JMA Online News
Buy more Jamaican, concurs Frankson
Written by: Jamaica Observer
DOREEN Frankson has joined alongside Agriculture Minister Roger Clarke in the call for farmers to step up production levels and consumers to buy more local products to cut the country’s huge food import bill.
Clarke said earlier this week that while all food needs cannot be adequately met at current levels of production, studies have shown that there is the capability to substitute up to 30 per cent of food imports, which is running at approximately US$800 million per annum. Frankson, a former Jamaica Manufacturers’ Association (JMA) president, followed up with a letter to the Jamaica Observer in support of the minister’s position.
“The appeal by the minister extends beyond the farming community to the manufacturing sector as there are numerous investment opportunities for import substitution and locally made quality goods to be consumed, to further reduce our trade imbalance,” Frankson said. “In addition, we must strengthen the linkages between the farmers and agro-processors, ensuring consistency of supply to expand output.”
“I am aware of the fact that as a country, we will not be able to produce everything we consume; however, it is mind boggling that we continue to import products, such as banana chips, that are produced locally,” she added.
Frankson supported her point by highlighting that for the period 2006-2011, items produced in Jamaica were among the top 12 imported products. Among them, she said were wooden furniture, paper-based containers, juices, hygiene products, and clothing for both men and women.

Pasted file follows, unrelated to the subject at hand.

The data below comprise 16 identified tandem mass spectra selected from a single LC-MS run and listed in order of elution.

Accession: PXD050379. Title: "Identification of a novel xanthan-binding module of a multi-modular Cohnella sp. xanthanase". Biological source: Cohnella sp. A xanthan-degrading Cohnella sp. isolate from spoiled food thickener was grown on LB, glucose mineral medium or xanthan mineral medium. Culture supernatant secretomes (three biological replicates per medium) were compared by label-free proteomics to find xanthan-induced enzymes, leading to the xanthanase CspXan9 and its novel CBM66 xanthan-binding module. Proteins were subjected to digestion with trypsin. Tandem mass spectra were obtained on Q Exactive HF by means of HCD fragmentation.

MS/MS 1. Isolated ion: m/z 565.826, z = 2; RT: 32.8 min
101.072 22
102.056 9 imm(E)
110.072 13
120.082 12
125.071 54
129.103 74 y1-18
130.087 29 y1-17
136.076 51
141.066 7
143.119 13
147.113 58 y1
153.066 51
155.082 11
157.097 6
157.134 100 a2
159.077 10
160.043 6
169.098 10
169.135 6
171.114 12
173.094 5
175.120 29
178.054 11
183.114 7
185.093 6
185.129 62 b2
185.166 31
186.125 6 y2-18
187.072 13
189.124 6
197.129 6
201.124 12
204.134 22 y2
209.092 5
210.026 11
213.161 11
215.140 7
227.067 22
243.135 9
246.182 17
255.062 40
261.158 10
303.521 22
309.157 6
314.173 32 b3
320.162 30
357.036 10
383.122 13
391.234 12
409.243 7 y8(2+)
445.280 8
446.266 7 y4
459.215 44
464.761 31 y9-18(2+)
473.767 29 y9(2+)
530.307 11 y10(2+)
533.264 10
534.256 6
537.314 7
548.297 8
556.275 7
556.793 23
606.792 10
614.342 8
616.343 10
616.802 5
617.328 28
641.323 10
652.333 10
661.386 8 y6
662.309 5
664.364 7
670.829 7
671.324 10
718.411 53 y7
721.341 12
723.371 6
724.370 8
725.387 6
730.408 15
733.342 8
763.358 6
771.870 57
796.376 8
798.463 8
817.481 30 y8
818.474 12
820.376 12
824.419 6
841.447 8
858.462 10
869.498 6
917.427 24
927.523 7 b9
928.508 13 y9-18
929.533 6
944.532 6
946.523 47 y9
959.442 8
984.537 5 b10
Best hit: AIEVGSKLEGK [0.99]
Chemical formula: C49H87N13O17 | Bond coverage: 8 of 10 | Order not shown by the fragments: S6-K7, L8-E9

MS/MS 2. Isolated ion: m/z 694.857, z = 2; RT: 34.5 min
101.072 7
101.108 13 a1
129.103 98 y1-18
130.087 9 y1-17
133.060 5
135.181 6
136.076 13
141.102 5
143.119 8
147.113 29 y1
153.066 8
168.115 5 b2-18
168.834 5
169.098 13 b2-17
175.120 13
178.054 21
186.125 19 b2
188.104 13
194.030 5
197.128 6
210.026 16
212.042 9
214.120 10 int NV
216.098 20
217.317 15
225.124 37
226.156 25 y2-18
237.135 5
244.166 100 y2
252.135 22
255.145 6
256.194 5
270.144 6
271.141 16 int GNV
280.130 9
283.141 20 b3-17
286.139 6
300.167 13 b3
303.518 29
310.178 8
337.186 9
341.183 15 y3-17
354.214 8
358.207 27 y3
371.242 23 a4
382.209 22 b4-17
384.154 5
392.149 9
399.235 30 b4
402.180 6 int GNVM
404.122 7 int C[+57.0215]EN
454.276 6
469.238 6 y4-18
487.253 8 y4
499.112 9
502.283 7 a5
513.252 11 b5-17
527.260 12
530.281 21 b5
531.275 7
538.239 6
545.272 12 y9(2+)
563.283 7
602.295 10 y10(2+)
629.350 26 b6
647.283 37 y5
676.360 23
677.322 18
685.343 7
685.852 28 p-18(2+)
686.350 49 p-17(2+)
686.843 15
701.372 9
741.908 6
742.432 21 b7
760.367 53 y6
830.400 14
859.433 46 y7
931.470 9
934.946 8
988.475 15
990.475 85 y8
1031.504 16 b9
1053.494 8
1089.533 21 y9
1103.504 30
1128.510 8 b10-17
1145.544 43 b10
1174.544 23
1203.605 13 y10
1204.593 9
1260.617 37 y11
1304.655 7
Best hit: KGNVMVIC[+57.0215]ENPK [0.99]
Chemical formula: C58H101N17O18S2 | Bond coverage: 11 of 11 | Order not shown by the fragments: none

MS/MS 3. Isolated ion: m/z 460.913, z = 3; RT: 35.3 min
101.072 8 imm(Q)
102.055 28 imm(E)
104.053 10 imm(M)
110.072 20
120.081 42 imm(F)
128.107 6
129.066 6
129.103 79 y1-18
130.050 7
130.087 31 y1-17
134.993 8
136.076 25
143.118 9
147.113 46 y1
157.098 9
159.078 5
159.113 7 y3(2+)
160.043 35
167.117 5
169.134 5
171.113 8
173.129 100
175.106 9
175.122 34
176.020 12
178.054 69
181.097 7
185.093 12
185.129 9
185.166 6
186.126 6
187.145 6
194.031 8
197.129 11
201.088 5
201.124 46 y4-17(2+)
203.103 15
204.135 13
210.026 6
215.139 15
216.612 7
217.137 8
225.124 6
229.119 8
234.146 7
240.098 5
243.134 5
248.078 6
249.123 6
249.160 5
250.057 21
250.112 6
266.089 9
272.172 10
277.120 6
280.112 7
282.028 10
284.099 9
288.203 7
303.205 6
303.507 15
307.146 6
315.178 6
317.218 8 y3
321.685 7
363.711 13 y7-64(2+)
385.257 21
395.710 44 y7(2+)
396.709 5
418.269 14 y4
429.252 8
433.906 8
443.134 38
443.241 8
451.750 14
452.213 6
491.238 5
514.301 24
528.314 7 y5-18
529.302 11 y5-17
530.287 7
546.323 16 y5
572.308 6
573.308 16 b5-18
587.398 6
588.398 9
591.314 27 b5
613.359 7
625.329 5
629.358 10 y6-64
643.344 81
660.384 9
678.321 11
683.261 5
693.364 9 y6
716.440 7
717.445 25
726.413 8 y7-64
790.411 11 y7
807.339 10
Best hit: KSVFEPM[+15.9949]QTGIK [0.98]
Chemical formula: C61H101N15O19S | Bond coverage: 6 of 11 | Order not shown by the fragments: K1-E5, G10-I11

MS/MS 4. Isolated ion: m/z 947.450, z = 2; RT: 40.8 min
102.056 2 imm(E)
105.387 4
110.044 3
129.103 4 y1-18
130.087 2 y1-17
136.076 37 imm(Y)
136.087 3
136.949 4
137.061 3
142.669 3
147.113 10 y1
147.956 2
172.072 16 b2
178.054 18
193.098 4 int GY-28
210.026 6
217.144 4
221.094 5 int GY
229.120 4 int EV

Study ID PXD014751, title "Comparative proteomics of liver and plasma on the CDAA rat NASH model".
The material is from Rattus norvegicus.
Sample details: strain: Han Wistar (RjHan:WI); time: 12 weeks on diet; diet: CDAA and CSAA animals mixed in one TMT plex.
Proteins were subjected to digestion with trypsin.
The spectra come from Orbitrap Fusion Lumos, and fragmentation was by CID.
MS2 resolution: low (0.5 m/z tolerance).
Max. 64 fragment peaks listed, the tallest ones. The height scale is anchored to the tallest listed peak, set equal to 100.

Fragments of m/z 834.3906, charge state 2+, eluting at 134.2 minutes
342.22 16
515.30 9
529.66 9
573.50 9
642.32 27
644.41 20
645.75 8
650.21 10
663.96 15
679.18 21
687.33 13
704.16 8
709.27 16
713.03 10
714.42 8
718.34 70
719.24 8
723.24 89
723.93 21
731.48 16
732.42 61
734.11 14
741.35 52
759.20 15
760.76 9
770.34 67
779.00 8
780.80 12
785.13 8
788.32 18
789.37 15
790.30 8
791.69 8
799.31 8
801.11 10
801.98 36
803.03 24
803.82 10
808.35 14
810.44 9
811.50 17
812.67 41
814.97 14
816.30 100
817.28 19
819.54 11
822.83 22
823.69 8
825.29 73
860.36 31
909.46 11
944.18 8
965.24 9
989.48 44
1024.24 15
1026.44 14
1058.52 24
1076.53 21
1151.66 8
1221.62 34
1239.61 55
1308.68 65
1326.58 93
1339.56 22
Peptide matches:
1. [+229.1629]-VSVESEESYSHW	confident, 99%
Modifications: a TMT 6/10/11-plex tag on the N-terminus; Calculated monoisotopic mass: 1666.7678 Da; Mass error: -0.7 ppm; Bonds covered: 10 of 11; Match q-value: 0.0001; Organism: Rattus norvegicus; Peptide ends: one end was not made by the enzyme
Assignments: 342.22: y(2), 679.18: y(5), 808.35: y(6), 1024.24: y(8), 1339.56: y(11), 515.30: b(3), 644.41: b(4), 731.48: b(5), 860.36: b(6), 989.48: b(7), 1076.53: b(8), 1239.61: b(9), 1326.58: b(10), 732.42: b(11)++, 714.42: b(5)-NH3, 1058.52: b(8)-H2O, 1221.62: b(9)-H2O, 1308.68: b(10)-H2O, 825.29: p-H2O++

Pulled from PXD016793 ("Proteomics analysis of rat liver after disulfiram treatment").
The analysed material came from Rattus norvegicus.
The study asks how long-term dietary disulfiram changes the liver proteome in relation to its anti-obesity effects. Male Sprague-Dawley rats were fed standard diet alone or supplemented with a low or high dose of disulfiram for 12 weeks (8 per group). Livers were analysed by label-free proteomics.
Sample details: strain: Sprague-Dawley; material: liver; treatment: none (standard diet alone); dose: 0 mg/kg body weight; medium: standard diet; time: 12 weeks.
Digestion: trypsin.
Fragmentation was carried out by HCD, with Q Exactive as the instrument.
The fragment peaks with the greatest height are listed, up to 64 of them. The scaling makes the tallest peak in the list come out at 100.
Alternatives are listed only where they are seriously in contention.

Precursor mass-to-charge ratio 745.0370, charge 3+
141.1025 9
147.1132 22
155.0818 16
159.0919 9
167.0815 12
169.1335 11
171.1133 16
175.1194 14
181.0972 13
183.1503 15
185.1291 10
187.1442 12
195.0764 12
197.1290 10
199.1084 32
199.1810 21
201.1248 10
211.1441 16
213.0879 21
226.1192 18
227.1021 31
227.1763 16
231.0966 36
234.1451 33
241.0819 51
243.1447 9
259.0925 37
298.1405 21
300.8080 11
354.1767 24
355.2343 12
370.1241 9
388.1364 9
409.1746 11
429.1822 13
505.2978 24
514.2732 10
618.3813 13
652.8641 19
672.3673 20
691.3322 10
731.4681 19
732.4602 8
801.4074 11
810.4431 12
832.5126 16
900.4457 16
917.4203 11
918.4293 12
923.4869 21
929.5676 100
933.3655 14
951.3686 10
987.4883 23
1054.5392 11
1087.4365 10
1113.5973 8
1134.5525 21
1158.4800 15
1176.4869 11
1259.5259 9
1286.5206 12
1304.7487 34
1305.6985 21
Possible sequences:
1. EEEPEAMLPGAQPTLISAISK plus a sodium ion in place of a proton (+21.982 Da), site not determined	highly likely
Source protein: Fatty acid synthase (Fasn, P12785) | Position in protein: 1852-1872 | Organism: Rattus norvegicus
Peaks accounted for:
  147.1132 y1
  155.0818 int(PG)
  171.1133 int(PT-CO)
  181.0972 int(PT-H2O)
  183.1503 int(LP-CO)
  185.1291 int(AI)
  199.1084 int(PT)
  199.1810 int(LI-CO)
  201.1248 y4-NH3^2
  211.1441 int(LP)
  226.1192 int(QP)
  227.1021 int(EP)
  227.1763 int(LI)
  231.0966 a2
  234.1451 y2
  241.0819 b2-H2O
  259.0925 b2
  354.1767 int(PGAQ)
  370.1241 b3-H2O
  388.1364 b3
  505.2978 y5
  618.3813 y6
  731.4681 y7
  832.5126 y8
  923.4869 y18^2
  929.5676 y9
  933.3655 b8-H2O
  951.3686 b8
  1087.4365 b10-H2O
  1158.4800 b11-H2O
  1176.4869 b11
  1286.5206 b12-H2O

“This cannot continue to be so, as the import of non-fuel products is costing the country US$2.5 billion. As a nation, we need to stop living above our means by importing what we cannot afford,” she said, adding “To transform the Jamaican economic and social landscape, we need to consume products made in Jamaica by Jamaicans, as this stimulates job creation, the saving of foreign exchange and increased revenue to the government coffers.”
Frankson noted that the manufacturing sector has been the third-largest contributor to government revenue over the past five years, accounted for over $120 billion earned by the state. She emphasised that the industry could contribute more with the support of locals compounded with the sector’s own efforts to boost exports.
The former JMA head highlighted that, with the support of Jampro, the association has managed to register 320 local and international buyers for the Expo Jamaica later this month at the National Arena.
“(We) invite all Jamaicans to come out, witness, sample and purchase the over 2000 products made in Jamaica,” she said.
Frankson added: “Jamaican manufacturers continue to respond to the needs of consumers and remain competitive despite the challenges with which we must confront. So my appeal is to read your labels and purchase “PRODUCT OF JAMAICA.”
Clarke said that the Government is putting emphasis on increasing production of a number of crops such as Irish potato, to reduce imports of the produce and value-added items, including French fries.